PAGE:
Harvard University researchers report this week in the journal Science that laboratory tests show that putting a small amount of galactose, a type of sugar, into isolated platelets allows the blood components to be refrigerated and usefully preserved for at least 12 days.
That more than doubles the shelf life of the current routine, which is to store the platelets at room temperature for only five days. Because of spoilage, more than 25 percent of all platelets taken from donated blood must be discarded. Extending the shelf life of platelets would significantly improve the supply, experts say.
"If this proves out in clinical trials, this would be an important advance in transfusion medicine," said Dr. Louis M. Katz, medical director of the Mississippi Valley Regional Blood Center in Davenport, Iowa. Katz is president of America's Blood Centers, an organization that collects about half the blood donated in the United States.
Platelets play a central role in forming blood clots, an essential action to prevent uncontrolled bleeding in the body. Platelets are made in the bone marrow and typically live 10 to 12 days in the bloodstream, so the body has to constantly make more platelets to replace those that die.
Many cancer and leukemia patients are unable to naturally replace their platelets. Aggressive chemotherapy used to treat many cancers can cause the bone marrow to shut down, leaving these patients, at least temporarily, without natural platelet replacement.
As a result, about 2 million patients a year require platelet transfusions to avoid possibly lethal, uncontrolled bleeding.
To get enough platelets for a single treatment, blood centers have to process four to six pints of donated blood.
Once they are separated, platelets are very fragile. If they are refrigerated, as whole blood is, the platelets undergo a chemical change that makes them the target of macrophages, one of the body's immune cells. When chilled platelets are transfused, they are engulfed and killed by the macrophages. For this reason, platelets are stored at room temperature and become useless after five days.
Room temperature storage also causes bacteria to grow in warm platelets. Refrigeration, if it was possible, would prevent this.
A team of researchers at Harvard and Brigham and Women's Hospital in Boston have found that platelets can be refrigerated and remain useful for about 12 days if they add a small amount of galactose.
Dr. Karin M. Hoffmeister, first author of the Science study, said macrophages attack chilled platelets because the immune cell targets another type of sugar on the surface of the transfused cell. Adding galactose covers up that other sugar and protects the platelets from the macrophages.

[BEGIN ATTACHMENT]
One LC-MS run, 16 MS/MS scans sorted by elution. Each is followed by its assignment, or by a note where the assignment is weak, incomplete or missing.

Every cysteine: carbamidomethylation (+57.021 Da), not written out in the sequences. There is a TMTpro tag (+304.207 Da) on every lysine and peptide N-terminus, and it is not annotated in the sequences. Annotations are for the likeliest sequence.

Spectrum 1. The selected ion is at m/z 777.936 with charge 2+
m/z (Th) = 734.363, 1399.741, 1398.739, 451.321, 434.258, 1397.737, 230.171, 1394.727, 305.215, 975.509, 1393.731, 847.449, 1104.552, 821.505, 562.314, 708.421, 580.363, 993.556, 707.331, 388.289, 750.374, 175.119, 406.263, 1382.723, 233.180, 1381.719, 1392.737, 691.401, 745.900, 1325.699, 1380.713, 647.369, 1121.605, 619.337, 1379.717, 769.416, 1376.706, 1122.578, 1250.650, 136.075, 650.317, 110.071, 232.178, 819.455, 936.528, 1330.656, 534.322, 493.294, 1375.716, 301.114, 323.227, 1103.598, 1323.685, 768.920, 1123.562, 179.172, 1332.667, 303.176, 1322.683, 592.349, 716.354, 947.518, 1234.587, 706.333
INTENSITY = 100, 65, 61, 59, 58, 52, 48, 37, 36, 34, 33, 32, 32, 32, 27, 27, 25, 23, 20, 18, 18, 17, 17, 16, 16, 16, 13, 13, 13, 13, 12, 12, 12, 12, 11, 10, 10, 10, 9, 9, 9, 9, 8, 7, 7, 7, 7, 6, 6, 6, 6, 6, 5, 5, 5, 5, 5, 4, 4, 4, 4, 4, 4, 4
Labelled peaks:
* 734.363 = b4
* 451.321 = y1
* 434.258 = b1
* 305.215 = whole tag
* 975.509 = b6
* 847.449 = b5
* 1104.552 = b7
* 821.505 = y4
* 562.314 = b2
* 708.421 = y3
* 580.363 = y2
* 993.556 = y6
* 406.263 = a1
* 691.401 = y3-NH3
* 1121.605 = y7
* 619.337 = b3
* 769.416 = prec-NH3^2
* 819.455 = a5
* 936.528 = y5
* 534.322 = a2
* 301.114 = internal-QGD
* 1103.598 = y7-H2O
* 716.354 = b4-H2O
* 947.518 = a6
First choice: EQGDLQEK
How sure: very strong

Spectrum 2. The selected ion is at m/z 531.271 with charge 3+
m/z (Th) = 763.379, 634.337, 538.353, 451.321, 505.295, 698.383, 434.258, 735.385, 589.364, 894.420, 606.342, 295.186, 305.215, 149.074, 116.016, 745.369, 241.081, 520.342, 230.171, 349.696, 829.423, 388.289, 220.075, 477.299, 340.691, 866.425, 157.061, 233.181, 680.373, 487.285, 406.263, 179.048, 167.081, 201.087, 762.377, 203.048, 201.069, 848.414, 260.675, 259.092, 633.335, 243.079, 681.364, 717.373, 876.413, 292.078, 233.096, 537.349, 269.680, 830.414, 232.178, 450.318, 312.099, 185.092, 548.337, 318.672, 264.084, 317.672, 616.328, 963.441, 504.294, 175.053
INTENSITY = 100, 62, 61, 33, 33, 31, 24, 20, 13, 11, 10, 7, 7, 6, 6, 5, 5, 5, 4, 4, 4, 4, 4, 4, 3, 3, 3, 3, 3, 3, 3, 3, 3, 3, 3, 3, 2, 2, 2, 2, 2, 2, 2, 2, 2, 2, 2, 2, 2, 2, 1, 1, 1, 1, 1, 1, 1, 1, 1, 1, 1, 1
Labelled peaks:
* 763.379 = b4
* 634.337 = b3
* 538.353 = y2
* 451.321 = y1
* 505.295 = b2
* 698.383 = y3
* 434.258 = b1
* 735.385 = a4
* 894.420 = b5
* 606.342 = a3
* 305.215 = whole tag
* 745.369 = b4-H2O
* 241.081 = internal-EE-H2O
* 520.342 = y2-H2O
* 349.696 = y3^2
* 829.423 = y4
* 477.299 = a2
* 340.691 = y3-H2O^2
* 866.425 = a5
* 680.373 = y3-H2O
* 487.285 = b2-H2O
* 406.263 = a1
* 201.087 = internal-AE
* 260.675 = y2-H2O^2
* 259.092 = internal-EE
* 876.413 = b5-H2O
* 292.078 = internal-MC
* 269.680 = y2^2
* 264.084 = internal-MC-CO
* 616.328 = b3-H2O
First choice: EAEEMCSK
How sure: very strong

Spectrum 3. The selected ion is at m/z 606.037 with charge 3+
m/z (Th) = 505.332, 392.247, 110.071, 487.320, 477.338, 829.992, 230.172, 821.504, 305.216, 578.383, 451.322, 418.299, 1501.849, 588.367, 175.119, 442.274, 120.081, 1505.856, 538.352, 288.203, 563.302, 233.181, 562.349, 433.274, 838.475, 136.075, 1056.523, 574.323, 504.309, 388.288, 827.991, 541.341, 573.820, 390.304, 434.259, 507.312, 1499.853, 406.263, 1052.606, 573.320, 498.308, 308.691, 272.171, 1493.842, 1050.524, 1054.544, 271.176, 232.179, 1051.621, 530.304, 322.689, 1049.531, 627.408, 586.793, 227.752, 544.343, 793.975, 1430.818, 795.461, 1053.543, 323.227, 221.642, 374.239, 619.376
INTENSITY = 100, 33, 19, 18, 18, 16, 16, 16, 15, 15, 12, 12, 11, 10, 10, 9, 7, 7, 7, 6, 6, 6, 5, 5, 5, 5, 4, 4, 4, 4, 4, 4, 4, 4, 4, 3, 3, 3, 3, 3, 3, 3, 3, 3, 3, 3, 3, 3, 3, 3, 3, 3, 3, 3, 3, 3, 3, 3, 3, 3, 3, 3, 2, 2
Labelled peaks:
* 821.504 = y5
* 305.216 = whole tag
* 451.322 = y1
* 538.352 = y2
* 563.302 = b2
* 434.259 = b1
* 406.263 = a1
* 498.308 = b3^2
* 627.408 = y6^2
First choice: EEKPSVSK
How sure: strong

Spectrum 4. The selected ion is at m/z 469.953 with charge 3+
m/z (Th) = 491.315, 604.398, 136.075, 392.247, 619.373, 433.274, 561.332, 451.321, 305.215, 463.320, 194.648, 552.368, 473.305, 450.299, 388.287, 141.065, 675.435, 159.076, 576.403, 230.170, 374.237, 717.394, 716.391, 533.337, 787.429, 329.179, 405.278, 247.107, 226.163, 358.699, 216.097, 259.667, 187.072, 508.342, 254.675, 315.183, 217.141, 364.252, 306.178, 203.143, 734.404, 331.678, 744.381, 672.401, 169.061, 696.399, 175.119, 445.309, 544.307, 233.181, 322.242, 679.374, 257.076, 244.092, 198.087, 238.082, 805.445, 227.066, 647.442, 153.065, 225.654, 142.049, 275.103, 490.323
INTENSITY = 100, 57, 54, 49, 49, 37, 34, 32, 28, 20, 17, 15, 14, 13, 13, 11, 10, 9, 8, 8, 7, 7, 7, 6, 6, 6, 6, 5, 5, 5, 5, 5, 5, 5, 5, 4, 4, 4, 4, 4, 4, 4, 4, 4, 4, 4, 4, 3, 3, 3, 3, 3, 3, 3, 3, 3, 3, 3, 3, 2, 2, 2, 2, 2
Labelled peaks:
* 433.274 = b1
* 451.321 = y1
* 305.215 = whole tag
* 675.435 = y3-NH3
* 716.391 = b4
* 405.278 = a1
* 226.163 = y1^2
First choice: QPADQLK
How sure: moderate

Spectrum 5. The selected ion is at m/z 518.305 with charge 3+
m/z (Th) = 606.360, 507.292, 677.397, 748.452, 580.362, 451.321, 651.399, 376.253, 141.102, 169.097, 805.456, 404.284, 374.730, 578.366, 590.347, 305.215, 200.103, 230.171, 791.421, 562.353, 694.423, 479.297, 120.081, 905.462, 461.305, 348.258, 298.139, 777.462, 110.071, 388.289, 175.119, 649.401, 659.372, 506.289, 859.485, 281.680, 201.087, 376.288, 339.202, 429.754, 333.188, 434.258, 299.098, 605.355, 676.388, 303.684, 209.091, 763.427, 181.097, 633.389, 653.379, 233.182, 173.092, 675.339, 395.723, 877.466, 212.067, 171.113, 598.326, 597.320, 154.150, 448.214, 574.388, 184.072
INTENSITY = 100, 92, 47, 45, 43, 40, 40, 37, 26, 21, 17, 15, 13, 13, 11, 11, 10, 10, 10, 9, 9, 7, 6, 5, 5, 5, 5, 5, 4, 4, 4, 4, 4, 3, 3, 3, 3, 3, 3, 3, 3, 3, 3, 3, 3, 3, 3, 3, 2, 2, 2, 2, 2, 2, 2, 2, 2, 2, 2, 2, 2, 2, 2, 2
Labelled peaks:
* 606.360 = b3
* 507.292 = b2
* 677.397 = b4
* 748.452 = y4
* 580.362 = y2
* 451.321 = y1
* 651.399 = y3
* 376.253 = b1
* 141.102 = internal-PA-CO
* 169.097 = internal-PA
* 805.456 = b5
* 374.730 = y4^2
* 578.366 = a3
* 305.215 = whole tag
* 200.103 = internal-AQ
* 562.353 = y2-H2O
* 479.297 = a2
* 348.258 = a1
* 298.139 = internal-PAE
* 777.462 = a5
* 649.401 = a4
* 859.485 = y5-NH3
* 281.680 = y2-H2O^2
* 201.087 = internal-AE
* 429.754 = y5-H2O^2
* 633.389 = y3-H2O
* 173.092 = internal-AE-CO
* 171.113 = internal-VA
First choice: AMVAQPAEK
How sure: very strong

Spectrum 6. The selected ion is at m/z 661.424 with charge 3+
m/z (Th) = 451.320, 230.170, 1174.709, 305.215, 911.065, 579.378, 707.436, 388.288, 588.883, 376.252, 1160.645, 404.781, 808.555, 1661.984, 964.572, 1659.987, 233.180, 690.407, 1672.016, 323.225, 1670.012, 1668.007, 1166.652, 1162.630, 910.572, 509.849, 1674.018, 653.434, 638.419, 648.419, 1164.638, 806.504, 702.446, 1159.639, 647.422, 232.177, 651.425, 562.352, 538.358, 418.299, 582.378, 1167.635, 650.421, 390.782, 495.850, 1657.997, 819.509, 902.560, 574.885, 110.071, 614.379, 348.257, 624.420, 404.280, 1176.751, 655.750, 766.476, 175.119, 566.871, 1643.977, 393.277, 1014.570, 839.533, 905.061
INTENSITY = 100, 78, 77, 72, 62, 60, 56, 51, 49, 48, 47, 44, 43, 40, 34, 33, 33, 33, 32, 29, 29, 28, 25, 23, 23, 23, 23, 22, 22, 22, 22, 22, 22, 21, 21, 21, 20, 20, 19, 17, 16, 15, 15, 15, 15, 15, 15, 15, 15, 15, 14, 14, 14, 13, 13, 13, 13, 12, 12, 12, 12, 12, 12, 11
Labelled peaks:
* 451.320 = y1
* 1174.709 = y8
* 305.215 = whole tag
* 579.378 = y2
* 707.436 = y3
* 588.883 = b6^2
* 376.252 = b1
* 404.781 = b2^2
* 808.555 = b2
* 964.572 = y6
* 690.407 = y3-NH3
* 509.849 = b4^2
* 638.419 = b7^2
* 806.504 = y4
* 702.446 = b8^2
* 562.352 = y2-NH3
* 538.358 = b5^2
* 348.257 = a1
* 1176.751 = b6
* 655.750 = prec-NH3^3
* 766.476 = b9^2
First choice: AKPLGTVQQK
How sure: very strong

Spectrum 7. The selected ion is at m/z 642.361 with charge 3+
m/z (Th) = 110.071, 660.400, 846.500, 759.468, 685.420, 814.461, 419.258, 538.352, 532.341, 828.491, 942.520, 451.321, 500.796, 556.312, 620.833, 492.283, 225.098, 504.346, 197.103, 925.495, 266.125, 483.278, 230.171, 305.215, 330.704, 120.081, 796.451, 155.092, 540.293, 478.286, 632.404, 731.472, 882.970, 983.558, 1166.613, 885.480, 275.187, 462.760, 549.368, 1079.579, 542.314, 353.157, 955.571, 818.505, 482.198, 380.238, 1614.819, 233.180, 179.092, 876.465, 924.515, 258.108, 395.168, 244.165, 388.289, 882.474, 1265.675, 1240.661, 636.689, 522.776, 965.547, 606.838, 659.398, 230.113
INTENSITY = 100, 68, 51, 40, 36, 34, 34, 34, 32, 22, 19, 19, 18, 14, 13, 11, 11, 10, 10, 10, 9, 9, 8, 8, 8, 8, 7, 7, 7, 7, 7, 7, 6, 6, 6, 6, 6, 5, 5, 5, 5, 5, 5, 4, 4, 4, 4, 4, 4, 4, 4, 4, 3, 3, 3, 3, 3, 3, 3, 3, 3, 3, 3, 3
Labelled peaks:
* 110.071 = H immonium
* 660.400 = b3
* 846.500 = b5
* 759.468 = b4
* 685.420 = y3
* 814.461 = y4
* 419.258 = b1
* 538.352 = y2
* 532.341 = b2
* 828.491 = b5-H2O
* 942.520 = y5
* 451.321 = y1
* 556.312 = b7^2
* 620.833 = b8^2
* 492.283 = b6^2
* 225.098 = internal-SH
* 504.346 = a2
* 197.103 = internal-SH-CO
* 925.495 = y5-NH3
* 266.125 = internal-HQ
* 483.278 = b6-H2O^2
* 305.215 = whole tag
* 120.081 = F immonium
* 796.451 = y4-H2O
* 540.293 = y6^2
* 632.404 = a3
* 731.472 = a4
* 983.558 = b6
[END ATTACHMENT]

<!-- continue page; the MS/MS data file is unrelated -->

"It is kind of a trick that prevents the removal of platelet cells by the macrophages," Hoffmeister said.
The technique was tested in mice and the researchers found that the chilled, sugarcoated platelets lasted longer and performed better than platelets that had been kept at room temperature.
In test tube studies, said Hoffmeister, human platelets also lasted longer.
"The same action that we found in mouse platelets seems to happen in human specimens," she said. "Human platelets (mixed with galactose) can be stored up to 12 days in a tube at (39 degrees) and they still function."
Hoffmeister said the next step is to test the viability of sugarcoated, chilled platelets in laboratory primates, such as monkeys or apes. If the technique proves successful there, she said, the research team will apply to the Food and Drug Administration to test the system on humans. That could take two to three years, she said.
Katz said that to completely process a dose of platelets from donated blood takes 24 hours to 48 hours. Since the platelets are only good for five days, this leaves only three days to distribute the dose, sometimes across the country, and to get it to a patient who needs it. As a result, he said, about one-fourth of all platelet doses are wasted.
Extending viability to 12 days, he said, means "the problem of platelets outdating before they are transfused will become a tiny problem in comparison to what it is now. This could be very, very important."
By Paul Recer